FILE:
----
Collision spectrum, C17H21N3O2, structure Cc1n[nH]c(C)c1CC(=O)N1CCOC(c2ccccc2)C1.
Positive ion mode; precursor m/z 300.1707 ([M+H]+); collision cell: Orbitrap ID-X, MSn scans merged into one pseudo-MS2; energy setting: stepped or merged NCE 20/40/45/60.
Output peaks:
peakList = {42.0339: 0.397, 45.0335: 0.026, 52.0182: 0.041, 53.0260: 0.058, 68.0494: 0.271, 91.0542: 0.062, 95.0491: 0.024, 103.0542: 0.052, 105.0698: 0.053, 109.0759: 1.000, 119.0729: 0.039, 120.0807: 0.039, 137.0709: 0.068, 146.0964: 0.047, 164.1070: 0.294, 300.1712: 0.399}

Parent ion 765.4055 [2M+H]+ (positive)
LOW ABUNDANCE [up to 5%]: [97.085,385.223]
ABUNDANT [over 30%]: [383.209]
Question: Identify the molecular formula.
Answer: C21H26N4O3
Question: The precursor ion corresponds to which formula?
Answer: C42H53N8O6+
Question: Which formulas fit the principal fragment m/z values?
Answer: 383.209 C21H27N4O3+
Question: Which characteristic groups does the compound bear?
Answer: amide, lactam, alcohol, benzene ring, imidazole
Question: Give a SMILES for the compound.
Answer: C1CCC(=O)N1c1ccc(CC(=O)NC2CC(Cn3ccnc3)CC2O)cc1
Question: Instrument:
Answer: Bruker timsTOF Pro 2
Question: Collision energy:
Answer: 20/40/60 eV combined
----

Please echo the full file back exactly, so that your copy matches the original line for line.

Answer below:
Collision spectrum, C17H21N3O2, structure Cc1n[nH]c(C)c1CC(=O)N1CCOC(c2ccccc2)C1.
Positive ion mode; precursor m/z 300.1707 ([M+H]+); collision cell: Orbitrap ID-X, MSn scans merged into one pseudo-MS2; energy setting: stepped or merged NCE 20/40/45/60.
Output peaks:
peakList = {42.0339: 0.397, 45.0335: 0.026, 52.0182: 0.041, 53.0260: 0.058, 68.0494: 0.271, 91.0542: 0.062, 95.0491: 0.024, 103.0542: 0.052, 105.0698: 0.053, 109.0759: 1.000, 119.0729: 0.039, 120.0807: 0.039, 137.0709: 0.068, 146.0964: 0.047, 164.1070: 0.294, 300.1712: 0.399}

Parent ion 765.4055 [2M+H]+ (positive)
LOW ABUNDANCE [up to 5%]: [97.085,385.223]
ABUNDANT [over 30%]: [383.209]
Question: Identify the molecular formula.
Answer: C21H26N4O3
Question: The precursor ion corresponds to which formula?
Answer: C42H53N8O6+
Question: Which formulas fit the principal fragment m/z values?
Answer: 383.209 C21H27N4O3+
Question: Which characteristic groups does the compound bear?
Answer: amide, lactam, alcohol, benzene ring, imidazole
Question: Give a SMILES for the compound.
Answer: C1CCC(=O)N1c1ccc(CC(=O)NC2CC(Cn3ccnc3)CC2O)cc1
Question: Instrument:
Answer: Bruker timsTOF Pro 2
Question: Collision energy:
Answer: 20/40/60 eV combined